Interview with Neil Vermillion: Being a Volunteer Fighter & Trainer

Note: Some explicit language in this video.

I am honored today to have a chance to interview Neil Vermillion about his experiences in Iraq, Kurdistan, and Ukraine. Neil is a US Army veteran (2002-2006) who served contracts in Kurdistan (2016) and Ukraine (2022) for the nonprofit PMC Sons of Liberty International. In Kurdistan he was a volunteer training and fighting with a group of Kurds around Erbil and Mosul. In Ukraine, he trained Ukrainian snipers and other troops. Today we are going to discuss everything from motivations to field food to the best tourist spots in scenic northern Iraq…

You can follow Neil on Instagram at

0:00:38 – Neil’s basic background
0:01:31 – What was he paid and why did he go to these places?
0:10:28 – Weirdest or most obscure small arm he saw in combat
0:11:44 – How does his experience compare to Internet forum advice?
0:13:55 – Popular misconceptions about military weapons?
0:14:47 – What surprised you about Russians?
0:17:04 – How prevalent are the oddball guns in Ukraine?
0:18:45 – Kurdish & Ukrainian DShK and AMRs compares to Barrett and M2HB?
0:21:17 – Training quality of Peshmerga & Ukrainians? How do they compare to their enemies?
0:24:49 – Unexpected similarities and differences between the Peshmerga & Ukrainians?
0:26:23 – Use of indirect artillery support?
0:28:58 – How practical are rifle slings, really?
0:31:59 – High-tech gear: asset or liability?
0:34:30 – How does the food compare between US Iraq, Peshmerga, and Ukraine?
0:38:25 – Followup, who do you save first, the medic or the cook?
0:39:18 – Is Ukrainian technological superiority really as big as it seems?
0:40:54 – What would your ideal rifle setup be?
0:42:16 – Followup, thermal vs IR
0:43:54 – Planning and use of supporting fires
0:45:08 – Are Ukrainian commanders using foreign fighters effectively?
0:47:07 – Will competition shooting get you killed in war?
0:49:45 – If you could implement a significant change, what would it be?
0:53:54 – Best tourism spots in northern Iraq?
0:56:56 – Language barriers with locals?
1:00:13 – Competent trains vs war tourists
1:05:26 – Division of time spent on the lines, in rear echelon, and on R&R?
1:09:03 – Roadblocks from the US government to this sort of volunteering?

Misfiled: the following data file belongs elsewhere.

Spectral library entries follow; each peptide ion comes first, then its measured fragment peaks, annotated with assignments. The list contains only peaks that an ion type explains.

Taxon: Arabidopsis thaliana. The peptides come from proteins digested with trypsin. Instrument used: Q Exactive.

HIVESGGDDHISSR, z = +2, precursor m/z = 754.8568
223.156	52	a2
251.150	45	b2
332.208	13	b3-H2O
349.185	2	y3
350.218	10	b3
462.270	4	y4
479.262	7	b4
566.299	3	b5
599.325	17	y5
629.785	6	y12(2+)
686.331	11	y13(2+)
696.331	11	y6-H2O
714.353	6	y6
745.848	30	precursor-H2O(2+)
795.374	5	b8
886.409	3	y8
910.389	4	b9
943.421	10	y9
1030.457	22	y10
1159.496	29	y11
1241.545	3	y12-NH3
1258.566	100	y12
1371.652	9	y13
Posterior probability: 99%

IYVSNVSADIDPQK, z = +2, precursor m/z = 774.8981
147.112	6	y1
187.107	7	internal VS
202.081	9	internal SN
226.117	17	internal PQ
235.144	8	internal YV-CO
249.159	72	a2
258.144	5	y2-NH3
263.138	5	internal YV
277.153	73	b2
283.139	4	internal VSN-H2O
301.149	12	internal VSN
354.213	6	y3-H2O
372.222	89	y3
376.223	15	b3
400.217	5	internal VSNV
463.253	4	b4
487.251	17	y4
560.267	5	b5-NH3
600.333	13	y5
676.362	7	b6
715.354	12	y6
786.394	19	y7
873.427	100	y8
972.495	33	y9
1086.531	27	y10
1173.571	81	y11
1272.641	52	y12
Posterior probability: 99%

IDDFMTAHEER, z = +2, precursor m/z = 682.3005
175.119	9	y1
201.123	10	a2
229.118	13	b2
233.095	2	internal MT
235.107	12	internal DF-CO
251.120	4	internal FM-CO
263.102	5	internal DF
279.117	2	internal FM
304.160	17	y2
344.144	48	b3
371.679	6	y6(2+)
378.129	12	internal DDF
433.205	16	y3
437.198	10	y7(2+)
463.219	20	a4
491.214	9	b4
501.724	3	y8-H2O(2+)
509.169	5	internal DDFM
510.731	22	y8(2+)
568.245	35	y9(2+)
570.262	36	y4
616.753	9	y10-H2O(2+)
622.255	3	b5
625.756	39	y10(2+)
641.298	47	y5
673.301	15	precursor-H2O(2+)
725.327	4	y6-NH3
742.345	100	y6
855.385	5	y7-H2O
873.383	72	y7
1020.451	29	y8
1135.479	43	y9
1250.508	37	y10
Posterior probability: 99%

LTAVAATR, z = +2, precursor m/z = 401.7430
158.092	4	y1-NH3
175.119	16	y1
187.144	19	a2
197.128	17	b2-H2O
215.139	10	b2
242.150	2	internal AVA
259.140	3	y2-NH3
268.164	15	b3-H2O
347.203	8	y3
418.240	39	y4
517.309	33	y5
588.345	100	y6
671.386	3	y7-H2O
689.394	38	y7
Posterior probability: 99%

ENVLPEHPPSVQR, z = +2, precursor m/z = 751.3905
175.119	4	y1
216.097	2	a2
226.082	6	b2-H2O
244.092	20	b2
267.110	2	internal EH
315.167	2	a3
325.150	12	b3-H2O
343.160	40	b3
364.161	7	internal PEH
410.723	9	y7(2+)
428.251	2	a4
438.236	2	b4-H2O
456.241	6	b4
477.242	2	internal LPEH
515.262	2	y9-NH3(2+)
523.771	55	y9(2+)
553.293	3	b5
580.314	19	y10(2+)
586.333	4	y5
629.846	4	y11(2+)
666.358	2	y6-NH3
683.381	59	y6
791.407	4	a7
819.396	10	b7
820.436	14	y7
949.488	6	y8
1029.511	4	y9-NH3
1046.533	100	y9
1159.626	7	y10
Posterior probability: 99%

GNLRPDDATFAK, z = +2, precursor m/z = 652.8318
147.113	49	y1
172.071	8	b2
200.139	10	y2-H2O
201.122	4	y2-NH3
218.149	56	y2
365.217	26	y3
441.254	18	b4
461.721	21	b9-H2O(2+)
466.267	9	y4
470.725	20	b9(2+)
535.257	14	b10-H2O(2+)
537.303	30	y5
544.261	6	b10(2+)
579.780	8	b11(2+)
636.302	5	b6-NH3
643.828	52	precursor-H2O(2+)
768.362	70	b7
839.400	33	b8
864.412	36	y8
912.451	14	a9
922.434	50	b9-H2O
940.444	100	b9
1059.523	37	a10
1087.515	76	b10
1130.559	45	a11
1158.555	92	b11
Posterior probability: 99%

1:13:06 – What did you regret not bringing with you?
1:14:22 – Upgraded Ukrainian Ads – provided by government or bought individually?
1:16:14 – What piece of equipment surprised you the most?
1:18:37 – Logistics compared between US Iraq, Kurdistan, and Ukraine
1:21:26 – Use of RPG-7s today
1:23:33 – Any preconceived notions about Ukraine that changed?
1:28:16 – What is your Arabic forearm tattoo?


  1. Regarding: “0:47:07 – Will competition shooting get you killed in war?”
    One thing that is almost always lacking from competition shooting is the buddy/group communication. Notice that Neil’s use of a “competition” setup for train very much included coordination with others.

  2. “Popular misconceptions about military weapons?”
    Answer to this reminded me quote attributed to John Glenn answering When you were sitting in that capsule listening to the count-down, how did you feel?:
    I felt exactly how you would feel if you were getting ready to launch and knew you were sitting on top of two million parts — all built by the lowest bidder on a government contract.

    • A specialized AA weapon/sight will be required anyway, at a further cost; probably…

      Lets talk sights! 1/2 price of “Specialized AA weapons”

      For only another 4.6m quid; you get a flip up Browning M2 ww2 ship mount AA sight, with a picatinny rail attachment.

      Bust those drones.

      Mind you we/folk probably need a; weapon, to bust drones… Looking at that… Fuel/air blast to me; vaporise the near airspace. Duck obviously. Put your fingers in your ears, your cheaper than ww2 iron sights.

      Best answer: Don’t require them, via trying “much harder, much harder in this seriously nuclear armed world to avoid direct confrontation.” much harder, like we used to since the advent of ze A bomb.

      I blame Rona; everyone had gone loop de loop. On the quiet.

      • You can’t all be E.U truck drivers. Ukraine; is it worth being vapourised.

        I mean is it? I have no idea. The shitty E.U etc should not have left you so skint then since the Soviet break up.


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